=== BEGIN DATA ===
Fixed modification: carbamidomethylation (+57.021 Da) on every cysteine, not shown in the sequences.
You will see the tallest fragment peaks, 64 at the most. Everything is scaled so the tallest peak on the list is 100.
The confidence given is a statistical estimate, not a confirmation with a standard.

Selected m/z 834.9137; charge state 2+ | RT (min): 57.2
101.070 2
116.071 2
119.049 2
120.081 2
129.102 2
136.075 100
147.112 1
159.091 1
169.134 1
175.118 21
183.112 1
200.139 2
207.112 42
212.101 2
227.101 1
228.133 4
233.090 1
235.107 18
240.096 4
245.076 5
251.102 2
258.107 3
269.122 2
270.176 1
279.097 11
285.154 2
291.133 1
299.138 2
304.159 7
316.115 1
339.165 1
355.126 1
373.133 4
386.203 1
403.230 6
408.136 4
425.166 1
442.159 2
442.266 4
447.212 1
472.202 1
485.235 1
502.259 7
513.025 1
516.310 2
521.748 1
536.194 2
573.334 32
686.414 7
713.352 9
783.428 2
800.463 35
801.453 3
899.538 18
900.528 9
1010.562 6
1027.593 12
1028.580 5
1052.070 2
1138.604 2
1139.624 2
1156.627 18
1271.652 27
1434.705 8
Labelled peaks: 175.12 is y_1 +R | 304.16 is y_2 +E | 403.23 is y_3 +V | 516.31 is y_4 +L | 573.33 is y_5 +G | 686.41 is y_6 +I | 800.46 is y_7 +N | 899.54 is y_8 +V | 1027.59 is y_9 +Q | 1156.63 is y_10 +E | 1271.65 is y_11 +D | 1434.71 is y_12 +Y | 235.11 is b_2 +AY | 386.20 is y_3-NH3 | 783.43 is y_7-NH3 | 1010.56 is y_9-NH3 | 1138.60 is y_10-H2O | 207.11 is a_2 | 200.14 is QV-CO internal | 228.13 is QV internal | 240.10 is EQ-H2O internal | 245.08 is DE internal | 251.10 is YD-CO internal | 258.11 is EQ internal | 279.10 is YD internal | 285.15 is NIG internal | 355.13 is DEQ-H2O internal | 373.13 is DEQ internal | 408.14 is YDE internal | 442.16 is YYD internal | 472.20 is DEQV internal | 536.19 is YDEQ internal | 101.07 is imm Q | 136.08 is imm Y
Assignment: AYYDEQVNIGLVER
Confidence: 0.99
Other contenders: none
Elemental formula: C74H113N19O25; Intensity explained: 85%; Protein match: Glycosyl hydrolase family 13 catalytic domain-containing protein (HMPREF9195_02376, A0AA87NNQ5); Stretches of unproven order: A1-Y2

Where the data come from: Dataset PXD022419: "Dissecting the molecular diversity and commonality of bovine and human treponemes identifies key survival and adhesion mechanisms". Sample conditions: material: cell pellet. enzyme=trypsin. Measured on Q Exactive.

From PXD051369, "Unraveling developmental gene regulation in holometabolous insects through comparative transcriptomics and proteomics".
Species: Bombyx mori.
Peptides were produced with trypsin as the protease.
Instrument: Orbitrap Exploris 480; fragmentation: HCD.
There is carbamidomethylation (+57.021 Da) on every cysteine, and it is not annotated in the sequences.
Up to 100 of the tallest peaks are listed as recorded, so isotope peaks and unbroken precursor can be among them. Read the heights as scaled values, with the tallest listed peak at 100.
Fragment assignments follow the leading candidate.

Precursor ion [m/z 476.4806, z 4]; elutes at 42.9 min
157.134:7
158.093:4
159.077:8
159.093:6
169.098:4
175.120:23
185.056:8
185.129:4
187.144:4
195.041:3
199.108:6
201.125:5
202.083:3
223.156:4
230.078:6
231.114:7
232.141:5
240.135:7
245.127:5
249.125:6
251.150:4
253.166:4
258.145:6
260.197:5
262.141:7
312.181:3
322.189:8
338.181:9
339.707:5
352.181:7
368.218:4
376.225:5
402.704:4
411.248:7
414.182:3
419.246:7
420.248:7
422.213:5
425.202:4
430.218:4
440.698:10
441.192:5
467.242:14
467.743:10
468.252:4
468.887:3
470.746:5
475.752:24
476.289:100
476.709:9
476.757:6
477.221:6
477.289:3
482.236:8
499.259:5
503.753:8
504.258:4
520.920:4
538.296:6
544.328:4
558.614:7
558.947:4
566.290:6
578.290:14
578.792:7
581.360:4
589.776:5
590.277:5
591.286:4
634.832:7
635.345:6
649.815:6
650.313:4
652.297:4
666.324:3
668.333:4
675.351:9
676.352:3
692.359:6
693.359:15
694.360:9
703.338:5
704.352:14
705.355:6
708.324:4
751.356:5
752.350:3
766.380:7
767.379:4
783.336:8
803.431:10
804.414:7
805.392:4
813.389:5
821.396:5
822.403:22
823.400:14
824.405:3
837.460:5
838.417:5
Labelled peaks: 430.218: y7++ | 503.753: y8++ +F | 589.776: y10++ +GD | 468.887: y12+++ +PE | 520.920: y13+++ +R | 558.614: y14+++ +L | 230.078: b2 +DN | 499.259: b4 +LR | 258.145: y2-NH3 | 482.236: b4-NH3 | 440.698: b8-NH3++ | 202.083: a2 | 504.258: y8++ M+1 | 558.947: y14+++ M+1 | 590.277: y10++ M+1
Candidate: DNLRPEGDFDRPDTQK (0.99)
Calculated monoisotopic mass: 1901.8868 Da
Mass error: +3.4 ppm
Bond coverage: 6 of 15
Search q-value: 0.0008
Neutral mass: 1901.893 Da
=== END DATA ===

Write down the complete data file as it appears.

Fixed modification: carbamidomethylation (+57.021 Da) on every cysteine, not shown in the sequences.
You will see the tallest fragment peaks, 64 at the most. Everything is scaled so the tallest peak on the list is 100.
The confidence given is a statistical estimate, not a confirmation with a standard.

Selected m/z 834.9137; charge state 2+ | RT (min): 57.2
101.070 2
116.071 2
119.049 2
120.081 2
129.102 2
136.075 100
147.112 1
159.091 1
169.134 1
175.118 21
183.112 1
200.139 2
207.112 42
212.101 2
227.101 1
228.133 4
233.090 1
235.107 18
240.096 4
245.076 5
251.102 2
258.107 3
269.122 2
270.176 1
279.097 11
285.154 2
291.133 1
299.138 2
304.159 7
316.115 1
339.165 1
355.126 1
373.133 4
386.203 1
403.230 6
408.136 4
425.166 1
442.159 2
442.266 4
447.212 1
472.202 1
485.235 1
502.259 7
513.025 1
516.310 2
521.748 1
536.194 2
573.334 32
686.414 7
713.352 9
783.428 2
800.463 35
801.453 3
899.538 18
900.528 9
1010.562 6
1027.593 12
1028.580 5
1052.070 2
1138.604 2
1139.624 2
1156.627 18
1271.652 27
1434.705 8
Labelled peaks: 175.12 is y_1 +R | 304.16 is y_2 +E | 403.23 is y_3 +V | 516.31 is y_4 +L | 573.33 is y_5 +G | 686.41 is y_6 +I | 800.46 is y_7 +N | 899.54 is y_8 +V | 1027.59 is y_9 +Q | 1156.63 is y_10 +E | 1271.65 is y_11 +D | 1434.71 is y_12 +Y | 235.11 is b_2 +AY | 386.20 is y_3-NH3 | 783.43 is y_7-NH3 | 1010.56 is y_9-NH3 | 1138.60 is y_10-H2O | 207.11 is a_2 | 200.14 is QV-CO internal | 228.13 is QV internal | 240.10 is EQ-H2O internal | 245.08 is DE internal | 251.10 is YD-CO internal | 258.11 is EQ internal | 279.10 is YD internal | 285.15 is NIG internal | 355.13 is DEQ-H2O internal | 373.13 is DEQ internal | 408.14 is YDE internal | 442.16 is YYD internal | 472.20 is DEQV internal | 536.19 is YDEQ internal | 101.07 is imm Q | 136.08 is imm Y
Assignment: AYYDEQVNIGLVER
Confidence: 0.99
Other contenders: none
Elemental formula: C74H113N19O25; Intensity explained: 85%; Protein match: Glycosyl hydrolase family 13 catalytic domain-containing protein (HMPREF9195_02376, A0AA87NNQ5); Stretches of unproven order: A1-Y2

Where the data come from: Dataset PXD022419: "Dissecting the molecular diversity and commonality of bovine and human treponemes identifies key survival and adhesion mechanisms". Sample conditions: material: cell pellet. enzyme=trypsin. Measured on Q Exactive.

From PXD051369, "Unraveling developmental gene regulation in holometabolous insects through comparative transcriptomics and proteomics".
Species: Bombyx mori.
Peptides were produced with trypsin as the protease.
Instrument: Orbitrap Exploris 480; fragmentation: HCD.
There is carbamidomethylation (+57.021 Da) on every cysteine, and it is not annotated in the sequences.
Up to 100 of the tallest peaks are listed as recorded, so isotope peaks and unbroken precursor can be among them. Read the heights as scaled values, with the tallest listed peak at 100.
Fragment assignments follow the leading candidate.

Precursor ion [m/z 476.4806, z 4]; elutes at 42.9 min
157.134:7
158.093:4
159.077:8
159.093:6
169.098:4
175.120:23
185.056:8
185.129:4
187.144:4
195.041:3
199.108:6
201.125:5
202.083:3
223.156:4
230.078:6
231.114:7
232.141:5
240.135:7
245.127:5
249.125:6
251.150:4
253.166:4
258.145:6
260.197:5
262.141:7
312.181:3
322.189:8
338.181:9
339.707:5
352.181:7
368.218:4
376.225:5
402.704:4
411.248:7
414.182:3
419.246:7
420.248:7
422.213:5
425.202:4
430.218:4
440.698:10
441.192:5
467.242:14
467.743:10
468.252:4
468.887:3
470.746:5
475.752:24
476.289:100
476.709:9
476.757:6
477.221:6
477.289:3
482.236:8
499.259:5
503.753:8
504.258:4
520.920:4
538.296:6
544.328:4
558.614:7
558.947:4
566.290:6
578.290:14
578.792:7
581.360:4
589.776:5
590.277:5
591.286:4
634.832:7
635.345:6
649.815:6
650.313:4
652.297:4
666.324:3
668.333:4
675.351:9
676.352:3
692.359:6
693.359:15
694.360:9
703.338:5
704.352:14
705.355:6
708.324:4
751.356:5
752.350:3
766.380:7
767.379:4
783.336:8
803.431:10
804.414:7
805.392:4
813.389:5
821.396:5
822.403:22
823.400:14
824.405:3
837.460:5
838.417:5
Labelled peaks: 430.218: y7++ | 503.753: y8++ +F | 589.776: y10++ +GD | 468.887: y12+++ +PE | 520.920: y13+++ +R | 558.614: y14+++ +L | 230.078: b2 +DN | 499.259: b4 +LR | 258.145: y2-NH3 | 482.236: b4-NH3 | 440.698: b8-NH3++ | 202.083: a2 | 504.258: y8++ M+1 | 558.947: y14+++ M+1 | 590.277: y10++ M+1
Candidate: DNLRPEGDFDRPDTQK (0.99)
Calculated monoisotopic mass: 1901.8868 Da
Mass error: +3.4 ppm
Bond coverage: 6 of 15
Search q-value: 0.0008
Neutral mass: 1901.893 Da